The "Dinner Party" consistently revealed new levels of disempowerment - lack of access to education, voting rights, removal from power, slavery, the seizure of profitable professions by men, violence, and forced pregnancy. The boundaries of vagina-like plates showed the degree of repressive society, the person’s ability to fight and its realization. Height, unevenness, volume and asymmetry were directly proportional to the achieved independence.

White triangles on the corners of the table reminded that embroidery is a secret rebellious language, showed a change in the visibility of women over time. Many parts of the composition were difficult to see. The ceilings of the temples are covered with invisible frescoes and mosaics in the hope that they will be visible to otherworldly forces. But Judy pursued another idea, reminiscent of the fact that the general history of women was fragmented, poorly known or invisible at all.

Chicago decided to use a mountain of religious symbols for feminist purposes: since they worked well for the patriarchy, they could work during the transitional period. She turned out to be right, the updated artistic language was understandable to everyone: The Last Supper, Trinity (three sides of the table), the Holy Grail, church embroidery (the techniques that women used to work to maintain the male hierarchy), the game with numbers - 13, 999 .. .

The Dinner Party, or Feast, which was created in 1974-1979, became the foundation for the activities of women historians. No, I do not mean the authors of capital works, although this cream also got it. I am talking about female practitioners, those who armed themselves with Judy's idea and began to act immediately to change the real circumstances of the lives of living women. Those who managed to notice the power contained in the words "women's history".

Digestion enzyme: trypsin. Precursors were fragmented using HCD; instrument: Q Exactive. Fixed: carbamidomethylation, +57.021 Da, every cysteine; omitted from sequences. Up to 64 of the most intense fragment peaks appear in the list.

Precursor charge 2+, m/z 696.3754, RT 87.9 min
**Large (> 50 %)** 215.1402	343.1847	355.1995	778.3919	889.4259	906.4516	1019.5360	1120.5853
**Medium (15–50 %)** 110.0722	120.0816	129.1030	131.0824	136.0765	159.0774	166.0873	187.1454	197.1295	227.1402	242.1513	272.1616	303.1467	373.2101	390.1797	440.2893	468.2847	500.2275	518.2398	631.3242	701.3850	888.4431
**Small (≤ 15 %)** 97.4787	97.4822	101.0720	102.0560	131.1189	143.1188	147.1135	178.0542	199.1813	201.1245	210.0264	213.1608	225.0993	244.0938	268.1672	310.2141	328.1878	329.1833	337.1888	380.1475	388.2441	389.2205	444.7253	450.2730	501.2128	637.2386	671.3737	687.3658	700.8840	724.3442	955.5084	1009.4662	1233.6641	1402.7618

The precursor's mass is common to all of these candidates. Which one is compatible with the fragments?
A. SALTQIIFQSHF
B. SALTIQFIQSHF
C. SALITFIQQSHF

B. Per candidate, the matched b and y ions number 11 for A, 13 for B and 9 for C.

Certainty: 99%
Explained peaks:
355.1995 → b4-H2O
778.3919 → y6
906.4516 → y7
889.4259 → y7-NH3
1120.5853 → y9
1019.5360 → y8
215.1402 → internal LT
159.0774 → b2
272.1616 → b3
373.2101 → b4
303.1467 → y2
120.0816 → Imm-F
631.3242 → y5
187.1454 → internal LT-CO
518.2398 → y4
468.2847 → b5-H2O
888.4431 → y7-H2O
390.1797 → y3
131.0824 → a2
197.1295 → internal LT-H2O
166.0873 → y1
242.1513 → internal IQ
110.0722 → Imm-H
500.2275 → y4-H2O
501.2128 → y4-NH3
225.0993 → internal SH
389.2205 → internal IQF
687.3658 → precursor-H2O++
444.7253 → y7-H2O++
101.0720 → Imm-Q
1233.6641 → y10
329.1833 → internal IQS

Laila Arqueros Claramunt's work at the exhibition “Women talk about women”, 2018

In March 1978, the first Women's History Week was held in Sonoma, California. The following year they spoke about this at the American Conference on Women's History. Conference participants immediately recommended the format of the week to all their communities, organizations and school districts, supported the appeal to the US government. In 1980, Women's Historical Week acquired national status.

In 1987, the nonprofit organization National Project for Women's History (Santa Rosa, Sonoma, California) won March Government recognition for Women's History Month. The month of women's history is officially celebrated in March also in Australia and the UK. Activists in France and Catalonia celebrate Women's History Month with the help of their communities. In Canada, the Month of Women's History is held in October, in memory of a 1929 political decision on political equality.

In the United States, women's history is included in educational programs. A month of women's history is held in schools and colleges. Universities award doctorates in women's history.

In all these countries, revolutionary social transformations were initiated by independent grassroots groups, rather than being planted from above. The fourth month of women's history will be held in Russia in 2020, it is made by the Moscow Women's Museum.